Updated: Mar 30, 2021
What story are we telling?
It’s been said “a picture's worth a thousand words.” Considering all the noisy, incessant, dissonant political postings that have swept across our social media feeds the last several years, I'd say these pictures are worth far more than that.
I call this The Bloodbath, and it’s what I’m most used to seeing. Donkey and Elephant Christians walking away from the Lamb of God they claim to follow, bloodied and wounded. Because when we war, all we leave with is our wounds.
Because when we war, all we leave with is our wounds.
But what’s so fascinating to me about these images, though, is how simply rearranging them a little differently yields an altogether different story.
Now listen to what story this variation is telling:
What if, in the wounds of Christ, we could find healing for our wounds—and not only for our wounds, but for the wounds of the whole world—as we heed the words of the One who says, “Come to Me, all who are weary and burdened; I will give you rest.” (Matthew 11:28)
Why is it that, as those who name and claim Jesus as Lord, we find our politics so utterly divisive?
Tim Keller offers helpful insight into this question by commenting on scholarly work by Kansas City born & bred historian Larry Hurtado. He writes: “The Early Church Christian social project was a unique kind of human community that defies categories. It had at least five elements: 1 - Sanctity of Life - strongly & practically against abortion & infanticide 2 - Sanctity of Marriage - revolutionary regarding the ethics of sex 3 - Concern for the poor/marginalized/including refugees & noncitizens 4 - Equality - Multi-racial and multi-ethnic 5 - Radical Grace and Forgiveness Each of the five elements,” Keller says, "are there because Christians sought to submit to biblical authority. They are all commanded. They are just as category-defying and both offensive and attractive today. The first two views (abortion & sexual ethics) sound “conservative” and the next two (caring for the poor & equality) sound 'liberal,' but the final element, of course, sounds like no particular party. Churches today are under enormous pressure to jettison the first two or the next two, but to not keep them all. Yet to give up any of them would make Christianity the handmaid of a particular political program and undermine a missionary encounter.”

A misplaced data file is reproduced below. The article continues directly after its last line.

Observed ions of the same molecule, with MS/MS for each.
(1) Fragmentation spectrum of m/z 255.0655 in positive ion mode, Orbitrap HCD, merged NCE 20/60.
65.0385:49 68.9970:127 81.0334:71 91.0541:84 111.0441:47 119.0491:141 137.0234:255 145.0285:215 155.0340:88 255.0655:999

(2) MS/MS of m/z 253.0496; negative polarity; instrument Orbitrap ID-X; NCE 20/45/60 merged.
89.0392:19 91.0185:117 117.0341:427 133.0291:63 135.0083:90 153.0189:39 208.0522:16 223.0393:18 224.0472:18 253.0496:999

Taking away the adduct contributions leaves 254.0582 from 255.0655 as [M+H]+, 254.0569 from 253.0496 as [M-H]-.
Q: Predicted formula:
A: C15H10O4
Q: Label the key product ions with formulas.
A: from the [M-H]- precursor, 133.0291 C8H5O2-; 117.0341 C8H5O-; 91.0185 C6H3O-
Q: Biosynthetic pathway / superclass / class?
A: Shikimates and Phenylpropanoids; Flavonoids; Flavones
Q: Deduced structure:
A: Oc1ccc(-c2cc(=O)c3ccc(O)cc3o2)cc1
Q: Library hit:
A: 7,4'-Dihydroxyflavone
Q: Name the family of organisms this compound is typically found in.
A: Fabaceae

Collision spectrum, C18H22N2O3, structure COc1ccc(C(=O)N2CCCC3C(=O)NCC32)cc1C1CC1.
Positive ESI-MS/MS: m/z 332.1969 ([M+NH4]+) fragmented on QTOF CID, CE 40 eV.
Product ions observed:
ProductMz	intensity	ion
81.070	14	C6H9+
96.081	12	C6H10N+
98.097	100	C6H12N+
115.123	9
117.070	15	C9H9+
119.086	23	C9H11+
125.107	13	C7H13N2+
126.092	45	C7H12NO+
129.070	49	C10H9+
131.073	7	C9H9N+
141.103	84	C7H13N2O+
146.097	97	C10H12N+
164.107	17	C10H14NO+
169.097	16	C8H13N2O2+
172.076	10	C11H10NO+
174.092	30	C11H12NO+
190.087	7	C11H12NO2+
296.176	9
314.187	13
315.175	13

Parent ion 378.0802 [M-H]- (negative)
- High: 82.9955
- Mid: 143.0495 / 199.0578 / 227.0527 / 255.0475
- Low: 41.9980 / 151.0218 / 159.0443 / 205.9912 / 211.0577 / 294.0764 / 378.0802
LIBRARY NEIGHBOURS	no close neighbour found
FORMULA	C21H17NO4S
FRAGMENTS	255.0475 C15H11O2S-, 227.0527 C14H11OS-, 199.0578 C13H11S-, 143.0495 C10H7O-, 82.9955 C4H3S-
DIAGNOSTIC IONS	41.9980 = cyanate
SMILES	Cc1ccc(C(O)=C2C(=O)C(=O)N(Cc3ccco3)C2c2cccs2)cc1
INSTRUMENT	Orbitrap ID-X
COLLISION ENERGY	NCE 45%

Now we can agree or disagree as to what the government’s role needs to be in legislation in each of these five areas—and the answer to that question probably indicates where you land politically—but the point is: all five are marks of what it means for Jesus to be Lord in our lives. Ultimately, our faithfulness is neither pledged to a donkey nor an elephant, but to the Lamb of God slain for us.
So if you’ve ever wondered how to engage politically without losing your faith, here are three helpful principles to consider: 1. Recognize: no one political party completely captures all the causes of Christ. 2. Therefore, realize: Christians will be all over the political spectrum. 3. What’s our response? Offer grace to all (because to neglect to do so is to miss the 5th marker of being a people marked by radical grace and forgiveness!)
Can you imagine what could happen if Elephant and Donkey Christians chose to unite as people of the Lamb? What if these five marks became our marks once more? No longer an either/or but a both/and, wrapped in the kind of radical grace and love that covers a multitude of sins and shows there’s room for us all at the foot of the cross?
It changed the world before.
Couldn’t it change the world again?
Because here’s what I’ve found:
When you decide to follow Jesus, you quickly discover that being Conservative isn't conservative enough and being Liberal isn't liberal enough. The answer isn't to find some happy middle ground, but to live with such an extreme love for God and neighbor that it breaks out of the conventional system. This world can't categorize you when you're the citizen of another.
This world can't categorize you when you're the citizen of another.
We’re all telling a story. So, which story will it be? May it be none other than the story of the Lamb.